A cancer diagnosis can be draining mentally, physically, and financially. A new study finds that it may also lead to an unstable living situation.
Researchers from the Medical College of Georgia (MCG) at Augusta University looked at the rates of housing insecurity among cancer survivors, finding that about 1 in 6 struggle with issues like being able to afford their rent or mortgage or having to move more frequently. The findings, published in the Journal of Cancer Policy, mean that many patients may have a harder time managing their care.
The authors write, “Cancer patients and cancer survivors may struggle to pay for housing or fall behind on their monthly bills to pay for out-of-pocket medical costs. Housing insecurity increases the likelihood of poorer health and decreased access to health care. The financial burden of medical care as a cause of poorer health outcomes is worsened by the inability to afford housing.”
The team determined how prevalent this issue is by using data from the 2017 Behavioral Risk Factor Surveillance System, a Centers for Disease Control and Prevention database with information on health-related risk behaviors, chronic health conditions, and use of preventive services. With this, they discovered that about 16.6% of cancer survivors face a moderate or increased level of housing insecurity. The numbers were higher in the Black community, as well as in survivors with lower incomes and lower educational attainment.
Struggles like these often lead patients to focus on more immediate needs and less on their health care.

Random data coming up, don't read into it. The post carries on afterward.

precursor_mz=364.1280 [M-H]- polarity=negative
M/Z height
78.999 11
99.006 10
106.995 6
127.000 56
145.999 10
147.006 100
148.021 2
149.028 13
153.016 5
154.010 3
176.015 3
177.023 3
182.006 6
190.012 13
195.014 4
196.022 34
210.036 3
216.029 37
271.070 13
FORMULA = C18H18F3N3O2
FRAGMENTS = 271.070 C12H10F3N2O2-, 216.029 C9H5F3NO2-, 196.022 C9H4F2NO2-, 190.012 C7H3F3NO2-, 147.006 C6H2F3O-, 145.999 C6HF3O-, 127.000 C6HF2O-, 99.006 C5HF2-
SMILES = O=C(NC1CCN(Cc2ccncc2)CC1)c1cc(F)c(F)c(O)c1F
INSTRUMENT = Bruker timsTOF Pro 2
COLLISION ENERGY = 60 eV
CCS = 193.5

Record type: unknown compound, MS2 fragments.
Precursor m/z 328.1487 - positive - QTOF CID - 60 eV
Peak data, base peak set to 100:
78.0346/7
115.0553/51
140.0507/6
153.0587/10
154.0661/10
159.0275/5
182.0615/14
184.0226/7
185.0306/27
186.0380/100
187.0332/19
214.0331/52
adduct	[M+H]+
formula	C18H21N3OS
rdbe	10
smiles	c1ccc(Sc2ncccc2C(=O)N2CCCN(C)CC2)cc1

Dr. Steven Coughlin, first author and interim chief of the Division of Epidemiology in the MCG Department of Population Health Sciences, says, “People often struggle to get into health care. Their priority is putting food on the table and making sure the rent is paid and they can get behind on bills, which can be overwhelming. These are important social determinants of health. Housing and food insecurity increase the likelihood that you’ll show up at the emergency room for care and not meet your regular provider appointments.”
Coughlin notes that they’ve seen similar struggles in patients at the Georgia Cancer Center, where a study on blood cancer patients and survivors found that about 9% reported housing insecurity issues.
The research team says that to address the issue, health care providers should institute screening programs to see if patients are struggling to afford housing and food. For those who are, providers should be ready to refer them to agencies or organizations that can help. The team says that steps like this could be crucial in ensuring quality care for cancer survivors.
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